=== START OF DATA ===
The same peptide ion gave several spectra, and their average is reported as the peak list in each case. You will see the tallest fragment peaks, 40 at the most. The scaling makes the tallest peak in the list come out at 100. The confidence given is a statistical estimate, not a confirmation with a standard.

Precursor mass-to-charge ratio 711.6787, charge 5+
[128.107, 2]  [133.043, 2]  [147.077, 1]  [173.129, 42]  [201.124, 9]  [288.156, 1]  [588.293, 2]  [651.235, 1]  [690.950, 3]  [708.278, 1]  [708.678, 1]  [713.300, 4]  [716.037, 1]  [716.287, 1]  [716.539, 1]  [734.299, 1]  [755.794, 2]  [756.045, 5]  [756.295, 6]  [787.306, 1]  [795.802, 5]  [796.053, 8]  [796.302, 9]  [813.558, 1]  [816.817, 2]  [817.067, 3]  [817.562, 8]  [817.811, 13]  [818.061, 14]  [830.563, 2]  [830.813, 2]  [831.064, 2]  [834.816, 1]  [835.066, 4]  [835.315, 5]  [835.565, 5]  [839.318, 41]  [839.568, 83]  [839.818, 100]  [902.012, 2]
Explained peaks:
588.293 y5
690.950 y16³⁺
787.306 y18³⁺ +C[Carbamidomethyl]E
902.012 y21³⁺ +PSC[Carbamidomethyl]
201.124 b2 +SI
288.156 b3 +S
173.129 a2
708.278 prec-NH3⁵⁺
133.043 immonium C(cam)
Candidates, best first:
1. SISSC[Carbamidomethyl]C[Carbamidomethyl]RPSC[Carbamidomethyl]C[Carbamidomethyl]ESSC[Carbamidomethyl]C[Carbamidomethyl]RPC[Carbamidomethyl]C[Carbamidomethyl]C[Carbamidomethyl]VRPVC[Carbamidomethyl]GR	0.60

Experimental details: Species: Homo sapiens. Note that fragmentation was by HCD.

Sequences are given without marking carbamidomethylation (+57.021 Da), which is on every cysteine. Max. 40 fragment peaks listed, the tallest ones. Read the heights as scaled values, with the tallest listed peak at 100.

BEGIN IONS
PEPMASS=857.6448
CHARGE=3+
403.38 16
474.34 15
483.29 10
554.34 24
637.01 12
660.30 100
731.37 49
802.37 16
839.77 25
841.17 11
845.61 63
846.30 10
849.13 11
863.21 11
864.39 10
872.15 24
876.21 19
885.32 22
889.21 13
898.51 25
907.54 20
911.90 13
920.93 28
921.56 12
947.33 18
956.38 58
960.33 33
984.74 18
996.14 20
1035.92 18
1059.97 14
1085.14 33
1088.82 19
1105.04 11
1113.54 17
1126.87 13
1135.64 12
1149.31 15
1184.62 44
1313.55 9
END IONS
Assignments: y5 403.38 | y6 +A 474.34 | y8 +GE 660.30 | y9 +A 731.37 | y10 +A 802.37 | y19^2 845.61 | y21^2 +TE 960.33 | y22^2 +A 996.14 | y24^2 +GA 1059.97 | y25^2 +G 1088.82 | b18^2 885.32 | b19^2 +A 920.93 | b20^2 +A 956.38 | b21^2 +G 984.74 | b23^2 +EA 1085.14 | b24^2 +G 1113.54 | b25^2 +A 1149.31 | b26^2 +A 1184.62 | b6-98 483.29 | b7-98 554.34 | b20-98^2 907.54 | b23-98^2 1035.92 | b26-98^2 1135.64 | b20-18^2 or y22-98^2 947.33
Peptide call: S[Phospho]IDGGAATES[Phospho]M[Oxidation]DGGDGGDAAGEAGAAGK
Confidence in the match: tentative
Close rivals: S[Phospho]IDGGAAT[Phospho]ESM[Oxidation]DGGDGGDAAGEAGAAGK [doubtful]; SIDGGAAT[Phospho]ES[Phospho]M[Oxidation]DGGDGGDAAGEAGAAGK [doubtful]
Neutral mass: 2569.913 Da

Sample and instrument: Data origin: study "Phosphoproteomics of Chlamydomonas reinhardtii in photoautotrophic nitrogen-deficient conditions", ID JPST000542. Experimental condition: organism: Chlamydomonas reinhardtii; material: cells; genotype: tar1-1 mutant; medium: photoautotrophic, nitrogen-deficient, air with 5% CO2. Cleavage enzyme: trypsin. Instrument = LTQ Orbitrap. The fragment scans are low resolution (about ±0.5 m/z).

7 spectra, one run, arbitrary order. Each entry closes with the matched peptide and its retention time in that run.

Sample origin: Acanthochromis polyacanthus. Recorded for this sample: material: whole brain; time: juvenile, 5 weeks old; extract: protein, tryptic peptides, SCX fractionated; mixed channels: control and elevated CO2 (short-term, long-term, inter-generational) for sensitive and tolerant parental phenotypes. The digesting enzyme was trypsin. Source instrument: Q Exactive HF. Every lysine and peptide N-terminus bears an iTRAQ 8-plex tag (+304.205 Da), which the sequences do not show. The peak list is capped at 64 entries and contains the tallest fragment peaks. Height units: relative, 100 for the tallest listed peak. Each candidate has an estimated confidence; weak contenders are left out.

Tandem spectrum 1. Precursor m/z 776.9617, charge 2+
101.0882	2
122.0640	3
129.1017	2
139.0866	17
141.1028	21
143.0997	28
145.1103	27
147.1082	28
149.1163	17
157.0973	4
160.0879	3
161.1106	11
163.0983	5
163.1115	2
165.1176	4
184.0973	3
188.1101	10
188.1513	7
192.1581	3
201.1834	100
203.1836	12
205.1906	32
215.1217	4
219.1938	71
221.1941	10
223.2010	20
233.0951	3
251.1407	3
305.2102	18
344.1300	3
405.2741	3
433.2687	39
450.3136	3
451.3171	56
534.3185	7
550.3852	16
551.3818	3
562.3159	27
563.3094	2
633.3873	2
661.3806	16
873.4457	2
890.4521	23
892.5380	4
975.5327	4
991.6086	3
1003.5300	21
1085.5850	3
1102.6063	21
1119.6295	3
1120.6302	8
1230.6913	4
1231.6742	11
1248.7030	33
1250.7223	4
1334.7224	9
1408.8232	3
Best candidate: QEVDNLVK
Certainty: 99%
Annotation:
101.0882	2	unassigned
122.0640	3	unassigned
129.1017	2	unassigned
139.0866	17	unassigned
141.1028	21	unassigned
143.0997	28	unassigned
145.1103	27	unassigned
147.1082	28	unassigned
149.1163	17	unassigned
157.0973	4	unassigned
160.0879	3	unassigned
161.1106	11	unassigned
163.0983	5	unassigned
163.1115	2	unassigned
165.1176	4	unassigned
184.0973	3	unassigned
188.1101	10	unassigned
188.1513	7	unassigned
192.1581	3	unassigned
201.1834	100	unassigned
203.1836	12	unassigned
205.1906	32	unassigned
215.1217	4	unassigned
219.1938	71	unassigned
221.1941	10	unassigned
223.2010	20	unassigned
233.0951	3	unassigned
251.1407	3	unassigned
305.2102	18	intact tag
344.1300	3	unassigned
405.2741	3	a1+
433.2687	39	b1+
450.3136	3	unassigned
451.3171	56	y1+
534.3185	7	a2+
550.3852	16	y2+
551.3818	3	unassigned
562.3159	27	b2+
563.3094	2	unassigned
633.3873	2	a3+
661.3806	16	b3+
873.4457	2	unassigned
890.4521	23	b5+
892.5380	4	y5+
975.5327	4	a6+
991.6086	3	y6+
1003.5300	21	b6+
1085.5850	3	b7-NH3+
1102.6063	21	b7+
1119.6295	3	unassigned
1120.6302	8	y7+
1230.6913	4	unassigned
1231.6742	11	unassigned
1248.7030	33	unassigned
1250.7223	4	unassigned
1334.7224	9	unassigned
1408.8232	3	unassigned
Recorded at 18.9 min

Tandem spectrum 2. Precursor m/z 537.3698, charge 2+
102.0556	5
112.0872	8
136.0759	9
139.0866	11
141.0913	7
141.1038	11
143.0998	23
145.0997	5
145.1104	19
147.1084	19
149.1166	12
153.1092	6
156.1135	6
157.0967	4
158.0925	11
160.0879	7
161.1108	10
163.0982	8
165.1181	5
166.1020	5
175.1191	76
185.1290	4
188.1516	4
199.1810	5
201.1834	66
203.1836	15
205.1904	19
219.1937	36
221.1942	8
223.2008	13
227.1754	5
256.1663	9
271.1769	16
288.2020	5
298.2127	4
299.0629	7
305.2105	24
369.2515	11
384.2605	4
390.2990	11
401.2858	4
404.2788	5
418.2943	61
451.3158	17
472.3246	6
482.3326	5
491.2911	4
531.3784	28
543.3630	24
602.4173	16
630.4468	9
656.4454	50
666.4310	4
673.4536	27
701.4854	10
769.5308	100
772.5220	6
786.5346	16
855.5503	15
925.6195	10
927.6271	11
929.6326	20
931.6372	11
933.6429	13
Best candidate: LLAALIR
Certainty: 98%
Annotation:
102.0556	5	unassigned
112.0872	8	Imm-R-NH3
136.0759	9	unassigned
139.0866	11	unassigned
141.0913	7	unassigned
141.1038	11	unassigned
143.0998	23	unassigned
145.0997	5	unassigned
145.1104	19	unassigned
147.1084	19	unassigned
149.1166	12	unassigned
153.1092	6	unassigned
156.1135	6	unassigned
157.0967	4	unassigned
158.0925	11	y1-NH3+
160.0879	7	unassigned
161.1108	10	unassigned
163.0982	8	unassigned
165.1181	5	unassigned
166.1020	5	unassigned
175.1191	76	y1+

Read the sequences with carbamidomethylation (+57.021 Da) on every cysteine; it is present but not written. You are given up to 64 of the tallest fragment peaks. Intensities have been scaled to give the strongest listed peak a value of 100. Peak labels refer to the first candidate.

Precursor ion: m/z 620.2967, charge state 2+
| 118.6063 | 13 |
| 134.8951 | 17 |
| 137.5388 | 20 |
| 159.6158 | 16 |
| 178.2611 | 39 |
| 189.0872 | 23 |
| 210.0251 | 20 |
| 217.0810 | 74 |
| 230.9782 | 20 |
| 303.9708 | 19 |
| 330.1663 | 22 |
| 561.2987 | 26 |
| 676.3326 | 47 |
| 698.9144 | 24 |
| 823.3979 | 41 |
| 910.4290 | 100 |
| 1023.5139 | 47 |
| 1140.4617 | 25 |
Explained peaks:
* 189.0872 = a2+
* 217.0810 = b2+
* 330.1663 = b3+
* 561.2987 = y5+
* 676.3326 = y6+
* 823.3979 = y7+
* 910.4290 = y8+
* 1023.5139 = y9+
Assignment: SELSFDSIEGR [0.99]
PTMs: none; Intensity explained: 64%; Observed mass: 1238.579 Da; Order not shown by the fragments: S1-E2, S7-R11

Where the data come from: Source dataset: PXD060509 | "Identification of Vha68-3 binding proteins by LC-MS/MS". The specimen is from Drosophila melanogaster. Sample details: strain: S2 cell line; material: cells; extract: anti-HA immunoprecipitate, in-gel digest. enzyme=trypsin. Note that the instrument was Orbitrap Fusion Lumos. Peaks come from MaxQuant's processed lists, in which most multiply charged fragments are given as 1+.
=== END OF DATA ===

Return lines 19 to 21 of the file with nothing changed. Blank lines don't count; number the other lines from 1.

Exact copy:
PEPMASS=857.6448
CHARGE=3+
403.38 16